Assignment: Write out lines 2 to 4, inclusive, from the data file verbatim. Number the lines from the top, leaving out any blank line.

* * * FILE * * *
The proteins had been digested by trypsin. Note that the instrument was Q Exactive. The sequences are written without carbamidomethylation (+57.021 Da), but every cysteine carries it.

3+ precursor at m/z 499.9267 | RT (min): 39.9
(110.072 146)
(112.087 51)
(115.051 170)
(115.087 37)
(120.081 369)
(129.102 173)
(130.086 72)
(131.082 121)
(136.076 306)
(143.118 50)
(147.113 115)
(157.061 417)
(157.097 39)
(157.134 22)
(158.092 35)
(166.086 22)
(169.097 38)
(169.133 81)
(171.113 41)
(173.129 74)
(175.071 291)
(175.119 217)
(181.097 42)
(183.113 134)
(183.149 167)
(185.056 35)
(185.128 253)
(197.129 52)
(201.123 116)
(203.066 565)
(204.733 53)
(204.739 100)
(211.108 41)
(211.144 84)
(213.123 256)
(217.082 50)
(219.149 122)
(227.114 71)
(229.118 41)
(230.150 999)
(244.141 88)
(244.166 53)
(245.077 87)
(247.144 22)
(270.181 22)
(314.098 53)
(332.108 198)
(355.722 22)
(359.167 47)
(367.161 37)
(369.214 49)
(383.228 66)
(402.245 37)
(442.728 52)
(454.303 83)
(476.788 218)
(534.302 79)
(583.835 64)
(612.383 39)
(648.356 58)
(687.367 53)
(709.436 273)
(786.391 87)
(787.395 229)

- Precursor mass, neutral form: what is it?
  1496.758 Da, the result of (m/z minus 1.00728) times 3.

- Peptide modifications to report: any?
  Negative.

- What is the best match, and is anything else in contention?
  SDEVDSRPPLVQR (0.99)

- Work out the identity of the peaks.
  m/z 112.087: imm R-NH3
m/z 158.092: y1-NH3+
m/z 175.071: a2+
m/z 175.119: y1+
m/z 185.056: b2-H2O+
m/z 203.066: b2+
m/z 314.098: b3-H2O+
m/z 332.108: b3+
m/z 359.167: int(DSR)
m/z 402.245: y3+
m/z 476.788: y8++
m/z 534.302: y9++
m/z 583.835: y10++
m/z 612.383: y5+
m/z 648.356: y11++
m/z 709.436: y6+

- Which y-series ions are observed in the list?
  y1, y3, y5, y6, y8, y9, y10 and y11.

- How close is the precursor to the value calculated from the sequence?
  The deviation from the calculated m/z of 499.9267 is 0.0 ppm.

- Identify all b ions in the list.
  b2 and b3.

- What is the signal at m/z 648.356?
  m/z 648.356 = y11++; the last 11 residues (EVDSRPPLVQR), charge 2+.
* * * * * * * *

3+ precursor at m/z 499.9267 | RT (min): 39.9
(110.072 146)
(112.087 51)